MIAMI — Delta Air Lines will become the the second U.S. airline, after American, to drastically reduce service to Venezuela in light of an ongoing dispute between international carriers and the Venezuelan government over strict currency controls. The reductions take effect on August 1st.
The rules currently prevent airlines from repatriating earnings from tickets and cargo space sold in the country without government approval.
Delta currently serves Caracas daily from its Atlanta hub using a Boeing 737-800. Once the cuts begin, service will be reduced to weekly, departing from Atlanta to Caracas on Saturdays and returning from Caracas to Atlanta on Sundays.
A Delta spokesperson stated that the airline has provided uninterrupted service for 15 years; that it values it longstanding commercial relationship with the Venezuelan government; and that it is committed to serving the Venezuelan market.
Delta joins twelve other international airlines that have cut capacity, sales, or routes to Venezuela as a result of the country’s economic crisis, which has caused the revenue of international airlines to be reduced by the country’s inflation rate, currently the fastest in the world at almost 60 percent, and frequent devaluations of its currency, the bolivar. Air Canada and Alitalia are the only airlines to have suspended all their service to Venezuela so far.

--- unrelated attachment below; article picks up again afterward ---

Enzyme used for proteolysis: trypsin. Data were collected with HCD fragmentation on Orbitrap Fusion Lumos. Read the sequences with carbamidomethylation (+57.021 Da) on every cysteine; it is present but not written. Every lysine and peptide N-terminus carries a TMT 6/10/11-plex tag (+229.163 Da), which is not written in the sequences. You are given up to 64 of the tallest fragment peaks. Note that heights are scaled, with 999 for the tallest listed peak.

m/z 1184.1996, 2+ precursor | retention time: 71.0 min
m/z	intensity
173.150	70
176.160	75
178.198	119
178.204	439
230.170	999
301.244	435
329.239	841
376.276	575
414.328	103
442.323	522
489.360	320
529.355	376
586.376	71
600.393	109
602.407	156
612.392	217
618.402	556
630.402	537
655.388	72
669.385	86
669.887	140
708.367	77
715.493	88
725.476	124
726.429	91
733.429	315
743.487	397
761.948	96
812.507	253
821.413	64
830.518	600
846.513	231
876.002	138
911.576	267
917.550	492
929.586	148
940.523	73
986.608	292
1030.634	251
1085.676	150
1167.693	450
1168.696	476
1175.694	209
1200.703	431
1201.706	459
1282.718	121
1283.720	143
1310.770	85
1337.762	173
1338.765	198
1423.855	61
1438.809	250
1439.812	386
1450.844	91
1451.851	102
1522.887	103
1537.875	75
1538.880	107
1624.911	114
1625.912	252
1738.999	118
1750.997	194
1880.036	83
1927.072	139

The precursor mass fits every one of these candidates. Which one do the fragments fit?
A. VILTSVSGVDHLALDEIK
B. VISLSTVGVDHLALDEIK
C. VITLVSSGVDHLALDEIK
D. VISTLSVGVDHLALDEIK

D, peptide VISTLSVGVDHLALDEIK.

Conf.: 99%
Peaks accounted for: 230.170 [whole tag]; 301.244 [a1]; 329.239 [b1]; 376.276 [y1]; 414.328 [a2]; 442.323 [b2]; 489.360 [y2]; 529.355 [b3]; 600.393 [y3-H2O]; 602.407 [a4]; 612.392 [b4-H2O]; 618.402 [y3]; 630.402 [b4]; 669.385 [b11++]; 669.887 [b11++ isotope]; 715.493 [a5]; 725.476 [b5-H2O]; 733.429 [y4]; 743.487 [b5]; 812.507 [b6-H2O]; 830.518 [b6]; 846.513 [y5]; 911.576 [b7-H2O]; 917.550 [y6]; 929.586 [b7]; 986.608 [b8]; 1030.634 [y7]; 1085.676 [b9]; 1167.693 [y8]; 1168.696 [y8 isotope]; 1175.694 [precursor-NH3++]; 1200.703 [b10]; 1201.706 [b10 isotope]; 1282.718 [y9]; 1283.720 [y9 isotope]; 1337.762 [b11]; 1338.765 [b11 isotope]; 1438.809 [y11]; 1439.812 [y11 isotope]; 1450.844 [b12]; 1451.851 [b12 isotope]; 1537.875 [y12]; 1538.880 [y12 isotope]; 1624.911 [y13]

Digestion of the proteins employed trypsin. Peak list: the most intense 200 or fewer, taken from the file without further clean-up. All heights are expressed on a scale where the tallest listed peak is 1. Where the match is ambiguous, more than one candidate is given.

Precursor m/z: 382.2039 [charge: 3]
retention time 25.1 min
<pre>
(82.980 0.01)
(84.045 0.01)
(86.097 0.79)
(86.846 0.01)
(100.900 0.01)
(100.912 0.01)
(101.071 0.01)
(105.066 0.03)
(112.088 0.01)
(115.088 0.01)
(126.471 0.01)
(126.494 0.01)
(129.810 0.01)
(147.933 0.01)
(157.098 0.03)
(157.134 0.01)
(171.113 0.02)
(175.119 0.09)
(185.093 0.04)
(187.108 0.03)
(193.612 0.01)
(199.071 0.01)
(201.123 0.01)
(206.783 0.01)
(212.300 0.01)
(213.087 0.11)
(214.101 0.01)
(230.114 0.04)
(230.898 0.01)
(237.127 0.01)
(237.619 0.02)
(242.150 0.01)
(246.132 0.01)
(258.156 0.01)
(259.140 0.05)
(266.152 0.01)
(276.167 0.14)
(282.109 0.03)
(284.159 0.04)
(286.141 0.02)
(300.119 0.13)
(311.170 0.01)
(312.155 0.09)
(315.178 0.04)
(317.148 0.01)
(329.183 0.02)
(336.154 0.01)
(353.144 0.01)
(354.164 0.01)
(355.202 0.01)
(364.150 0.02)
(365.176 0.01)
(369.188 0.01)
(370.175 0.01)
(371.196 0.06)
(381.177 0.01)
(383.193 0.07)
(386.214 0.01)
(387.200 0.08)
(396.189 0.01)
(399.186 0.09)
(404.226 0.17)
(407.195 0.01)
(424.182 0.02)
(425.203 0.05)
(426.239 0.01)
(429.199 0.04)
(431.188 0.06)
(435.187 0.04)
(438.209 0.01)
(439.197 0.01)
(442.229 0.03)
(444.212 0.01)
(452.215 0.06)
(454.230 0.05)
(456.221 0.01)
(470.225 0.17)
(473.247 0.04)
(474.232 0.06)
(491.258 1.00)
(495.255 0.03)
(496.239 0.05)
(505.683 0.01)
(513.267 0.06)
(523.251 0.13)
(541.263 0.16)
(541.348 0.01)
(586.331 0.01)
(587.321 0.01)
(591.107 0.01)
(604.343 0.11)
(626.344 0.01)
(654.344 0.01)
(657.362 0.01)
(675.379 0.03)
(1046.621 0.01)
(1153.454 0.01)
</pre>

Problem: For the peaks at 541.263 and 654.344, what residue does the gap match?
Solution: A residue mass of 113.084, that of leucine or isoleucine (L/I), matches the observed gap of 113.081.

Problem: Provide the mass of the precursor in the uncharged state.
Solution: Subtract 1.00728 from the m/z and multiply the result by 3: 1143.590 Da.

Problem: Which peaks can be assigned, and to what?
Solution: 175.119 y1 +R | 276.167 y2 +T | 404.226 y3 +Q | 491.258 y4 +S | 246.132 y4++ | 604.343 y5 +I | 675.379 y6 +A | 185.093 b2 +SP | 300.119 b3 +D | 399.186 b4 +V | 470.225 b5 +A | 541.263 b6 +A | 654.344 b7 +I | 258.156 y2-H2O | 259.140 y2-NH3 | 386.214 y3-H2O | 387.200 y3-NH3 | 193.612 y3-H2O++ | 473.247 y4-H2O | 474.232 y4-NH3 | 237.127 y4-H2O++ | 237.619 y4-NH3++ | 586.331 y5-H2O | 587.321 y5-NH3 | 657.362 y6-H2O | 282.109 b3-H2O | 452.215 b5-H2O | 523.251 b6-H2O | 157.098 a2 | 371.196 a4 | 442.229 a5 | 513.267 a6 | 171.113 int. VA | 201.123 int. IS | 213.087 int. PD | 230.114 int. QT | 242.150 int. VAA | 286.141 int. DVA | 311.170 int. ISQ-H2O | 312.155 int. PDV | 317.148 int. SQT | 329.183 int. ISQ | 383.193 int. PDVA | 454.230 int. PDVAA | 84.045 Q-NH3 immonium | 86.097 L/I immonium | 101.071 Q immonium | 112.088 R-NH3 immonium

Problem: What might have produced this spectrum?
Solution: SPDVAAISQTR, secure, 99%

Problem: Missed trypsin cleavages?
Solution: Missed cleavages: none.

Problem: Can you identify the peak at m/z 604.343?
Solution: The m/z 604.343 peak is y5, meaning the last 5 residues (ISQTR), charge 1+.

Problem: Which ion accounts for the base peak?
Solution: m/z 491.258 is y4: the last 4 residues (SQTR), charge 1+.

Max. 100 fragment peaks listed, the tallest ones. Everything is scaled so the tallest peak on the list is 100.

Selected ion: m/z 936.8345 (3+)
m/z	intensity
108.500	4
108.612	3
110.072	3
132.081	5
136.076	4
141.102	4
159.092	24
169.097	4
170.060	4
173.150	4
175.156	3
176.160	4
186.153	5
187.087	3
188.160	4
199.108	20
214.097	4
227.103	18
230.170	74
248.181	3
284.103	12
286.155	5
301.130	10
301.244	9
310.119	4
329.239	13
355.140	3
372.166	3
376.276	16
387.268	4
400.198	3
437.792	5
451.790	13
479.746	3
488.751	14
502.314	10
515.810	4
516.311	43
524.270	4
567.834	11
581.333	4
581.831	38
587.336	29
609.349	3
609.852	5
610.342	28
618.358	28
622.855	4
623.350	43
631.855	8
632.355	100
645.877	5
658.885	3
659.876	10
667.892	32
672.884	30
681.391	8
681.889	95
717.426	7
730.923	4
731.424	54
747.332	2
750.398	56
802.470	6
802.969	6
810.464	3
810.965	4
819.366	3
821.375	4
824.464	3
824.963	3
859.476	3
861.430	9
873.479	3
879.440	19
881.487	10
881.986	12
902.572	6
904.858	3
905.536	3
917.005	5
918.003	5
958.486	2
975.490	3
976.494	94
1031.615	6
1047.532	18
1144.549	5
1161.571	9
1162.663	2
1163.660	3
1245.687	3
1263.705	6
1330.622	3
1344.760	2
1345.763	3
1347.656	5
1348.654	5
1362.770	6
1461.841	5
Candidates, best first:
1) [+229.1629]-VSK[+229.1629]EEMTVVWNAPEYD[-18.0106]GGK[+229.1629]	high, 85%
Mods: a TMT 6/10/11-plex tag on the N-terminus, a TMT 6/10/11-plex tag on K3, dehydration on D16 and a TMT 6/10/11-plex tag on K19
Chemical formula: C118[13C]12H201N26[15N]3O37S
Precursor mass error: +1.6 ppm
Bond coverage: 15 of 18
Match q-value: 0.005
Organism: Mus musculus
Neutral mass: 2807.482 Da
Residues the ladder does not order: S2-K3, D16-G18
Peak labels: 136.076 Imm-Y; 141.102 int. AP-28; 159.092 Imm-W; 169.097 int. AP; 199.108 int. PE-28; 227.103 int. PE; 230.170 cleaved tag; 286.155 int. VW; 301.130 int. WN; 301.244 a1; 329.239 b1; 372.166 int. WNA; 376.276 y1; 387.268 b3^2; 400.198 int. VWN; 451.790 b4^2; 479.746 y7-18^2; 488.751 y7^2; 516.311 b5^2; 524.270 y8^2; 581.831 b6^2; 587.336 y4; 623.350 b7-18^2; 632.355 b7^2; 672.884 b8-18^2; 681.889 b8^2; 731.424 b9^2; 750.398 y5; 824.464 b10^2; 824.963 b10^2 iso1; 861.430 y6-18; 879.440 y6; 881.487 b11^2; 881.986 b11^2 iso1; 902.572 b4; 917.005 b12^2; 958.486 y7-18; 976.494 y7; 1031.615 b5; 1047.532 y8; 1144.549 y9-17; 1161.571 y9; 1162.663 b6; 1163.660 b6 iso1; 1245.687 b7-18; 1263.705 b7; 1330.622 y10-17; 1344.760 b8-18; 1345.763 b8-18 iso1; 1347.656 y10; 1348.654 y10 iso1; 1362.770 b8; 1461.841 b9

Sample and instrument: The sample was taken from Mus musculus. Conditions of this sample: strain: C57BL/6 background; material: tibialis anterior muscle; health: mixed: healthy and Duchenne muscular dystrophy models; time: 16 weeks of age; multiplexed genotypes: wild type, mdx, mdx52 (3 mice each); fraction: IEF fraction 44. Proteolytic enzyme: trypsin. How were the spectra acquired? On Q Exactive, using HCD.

In May, Venezuela reached agreements with Aeromexico, Aruba Airlines, Avianca, Insel Air, and TAME to repatriate debt from 2012 and 2013 in-country sales, which will be paid in installments through 2016. The Venezuelan government has threatened not to welcome back any carriers that suspend their services. Venezuela accumulated debt to foreign airlines is approximately $4 billion USD.
The cuts by American and Delta, leave United as the only U.S. airline not to have modified its service yet. United currently serves Houston to Caracas daily using a Boeing 737-700. Will they be next? Stay tuned.